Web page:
your media become unreadable.  But have some caution:  The print system of
 your machine might store the data and make it available to others!
 [root@terminaltwister ~]#

using the revoke key (compromised? uh oh!)

it’s all about the trust!
when your private key is compromised, you must use the revoke key to revoke the trust your gpg2 program had with your private key stored in the trust database.
each key is stored in gpg2 with 3 headers – pub, uid and sub. you can see this trust when you list your keys.

[root@terminaltwister ~]# gpg2 --list-keys
 /root/.gnupg/pubring.gpg
 ------------------------
 pub   4096R/D37A732F 2019-08-22 [expires: 2020-08-21]
 uid                  terminaltwister (test user for demo) <email@address.com>
 sub   4096R/7C7D2187 2019-08-22 [expires: 2020-08-21]
 
 [root@terminaltwister ~]#

to revoke a key, you just import the revoke key file you created earlier. this changes the output when you list the keys. the next and the final step to complete this process would be to delete both the public and private keys from the gpg keyring with the --delete-secret-and-public-key gpg2 switch.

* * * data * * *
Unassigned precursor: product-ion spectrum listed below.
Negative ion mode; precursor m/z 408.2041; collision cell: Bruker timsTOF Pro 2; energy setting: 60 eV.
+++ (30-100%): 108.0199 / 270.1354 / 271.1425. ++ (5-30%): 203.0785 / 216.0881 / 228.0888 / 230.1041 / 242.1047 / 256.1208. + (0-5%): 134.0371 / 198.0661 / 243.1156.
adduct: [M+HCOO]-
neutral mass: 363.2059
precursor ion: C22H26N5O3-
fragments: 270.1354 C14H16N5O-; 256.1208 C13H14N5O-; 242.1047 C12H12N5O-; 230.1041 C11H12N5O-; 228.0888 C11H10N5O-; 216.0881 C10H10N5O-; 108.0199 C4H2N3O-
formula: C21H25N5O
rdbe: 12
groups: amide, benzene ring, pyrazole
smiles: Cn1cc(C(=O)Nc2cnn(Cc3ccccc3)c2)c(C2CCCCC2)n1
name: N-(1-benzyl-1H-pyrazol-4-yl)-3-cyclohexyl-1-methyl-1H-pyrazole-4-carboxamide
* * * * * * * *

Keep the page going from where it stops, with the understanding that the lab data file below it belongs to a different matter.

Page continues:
the command syntax to import and then delete the previous keys is:

gpg2 --import <revoke_cert_filename>
gpg2 --delete-secret-and-public-key <email_address>

i’ve pasted the terminal output from my centos 7 below with verbose output from the terminal for a better understanding

[root@terminaltwister ~]# gpg2 --import revoke.asc 
 gpg: key D37A732F: "terminaltwister (test user for demo) <email@address.com>" revocation certificate imported
 gpg: Total number processed: 1
 gpg:    new key revocations: 1